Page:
It's only been three months since Brexit was formally completed and now the European Union has launched legal action against the UK amid London's intentional and acknowledged delay in implementing a key part of the deal that pertains to Northern Ireland.
Britain has unilaterally sought to ease the impact of Brexit on Northern Irish businesses in contradiction of prior agreements, which EU Brexit chief Maros Sefcovic has blasted as a significant "violation of the relevant substantive provisions of the Protocol on Ireland/Northern Ireland."
Specifically the infringement proceeding would by the end refer the UK to the European Court of Justice, result in a formal reprimand for London's "breach of good faith" and crucially could lead to financial penalties or trade tariffs.
As we detailed earlier, this EU "threat" has lingered for weeks after the UK failed to implement agreed-upon checks on goods being transported to Scotland, Wales and England across the Irish Sea to Northern Ireland. The Northern Ireland Protocol was worked out in order to avoid a hard border with the Republic of Ireland by keeping Northern Ireland as part of the EU's single market for goods.
The UK meanwhile has argued it adequately notified the European commission early last week before any public statements that it's extending a grace period merely as a "temporary" technical step in order "to provide more time for businesses such as supermarkets and parcel operators to adapt to and implement the new requirements."
London has cast it as necessary and ultimately toward a noble aim to "minimize disruption". Below is the latest official response to the EU legal action out of the UK government on Monday:
"Low key operation measures like these are well precedented and common in the early days of major international treaties. In some areas, the EU also seems to need time to implement the detail of our agreements. This is a normal process when implementing new treaties and not something that should warrant legal action.
These aspects of the Northern Ireland Protocol have only been in force for 70 days and we saw the challenges faced by supermarkets and others in the early weeks of January as a result of the Joint Committee agreement only being reached in December.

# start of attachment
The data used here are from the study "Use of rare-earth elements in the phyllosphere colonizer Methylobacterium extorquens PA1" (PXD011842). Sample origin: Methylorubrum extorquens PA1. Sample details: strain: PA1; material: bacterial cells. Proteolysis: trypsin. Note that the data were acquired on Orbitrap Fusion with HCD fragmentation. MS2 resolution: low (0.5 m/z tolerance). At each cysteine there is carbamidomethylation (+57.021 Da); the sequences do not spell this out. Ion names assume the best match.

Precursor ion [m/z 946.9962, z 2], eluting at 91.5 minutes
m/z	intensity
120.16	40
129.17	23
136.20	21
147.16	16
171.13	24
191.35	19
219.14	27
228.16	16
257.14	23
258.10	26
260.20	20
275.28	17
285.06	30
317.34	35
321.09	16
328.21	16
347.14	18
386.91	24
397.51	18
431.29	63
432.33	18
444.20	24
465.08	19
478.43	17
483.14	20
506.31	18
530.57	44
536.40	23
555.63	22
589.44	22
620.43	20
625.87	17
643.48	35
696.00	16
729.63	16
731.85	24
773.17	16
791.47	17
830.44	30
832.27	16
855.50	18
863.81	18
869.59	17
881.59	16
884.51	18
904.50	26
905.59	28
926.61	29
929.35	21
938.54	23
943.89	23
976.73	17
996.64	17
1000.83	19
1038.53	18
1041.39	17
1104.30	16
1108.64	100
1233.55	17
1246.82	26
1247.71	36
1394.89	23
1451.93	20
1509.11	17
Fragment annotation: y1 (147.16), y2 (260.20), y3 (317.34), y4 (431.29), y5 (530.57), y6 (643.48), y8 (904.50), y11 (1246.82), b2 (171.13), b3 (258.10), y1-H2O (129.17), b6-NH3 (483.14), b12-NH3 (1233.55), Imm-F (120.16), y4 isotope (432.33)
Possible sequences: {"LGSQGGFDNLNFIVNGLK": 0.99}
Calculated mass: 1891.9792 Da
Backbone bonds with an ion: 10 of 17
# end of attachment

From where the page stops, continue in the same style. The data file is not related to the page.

That's why it is right to provide a proper further period for them to plan ahead, particularly in the current circumstances of a global pandemic. All sides need to keep in mind the fact that the Protocol depends on cross-community consent and confidence if it is to work and deliver our common objective of protecting the Belfast (Good Friday) Agreement in all its dimensions, North-South and East-West.
We look to continue discussing the issues within the Joint Committee framework in a constructive fashion."
2/ “We’ve been clear that the measures we have taken are temporary, operational steps intended to minimise disruption in NI and protect the everyday lives of the people living there. They are lawful and part of a progressive and good faith implementation of the NI Protocol.— Tony Connelly (@tconnellyRTE) March 15, 2021
As Bloomberg reviews, "Last month, the U.K. said it would temporarily waive rules set begin on April 1 that would have required firms sending food between Great Britain and Northern Ireland to provide additional customs paperwork - a move the commission warned violated the terms of the Protocol. Britain also plans similar delays in other areas, including checks on parcels."
Broadly speaking the Ireland issue and others has prompted widespread European charges of UK backsliding on previously hard fought, long negotiated agreements, seeing in London's "grace period" but an attempt to have its cake and eat it too.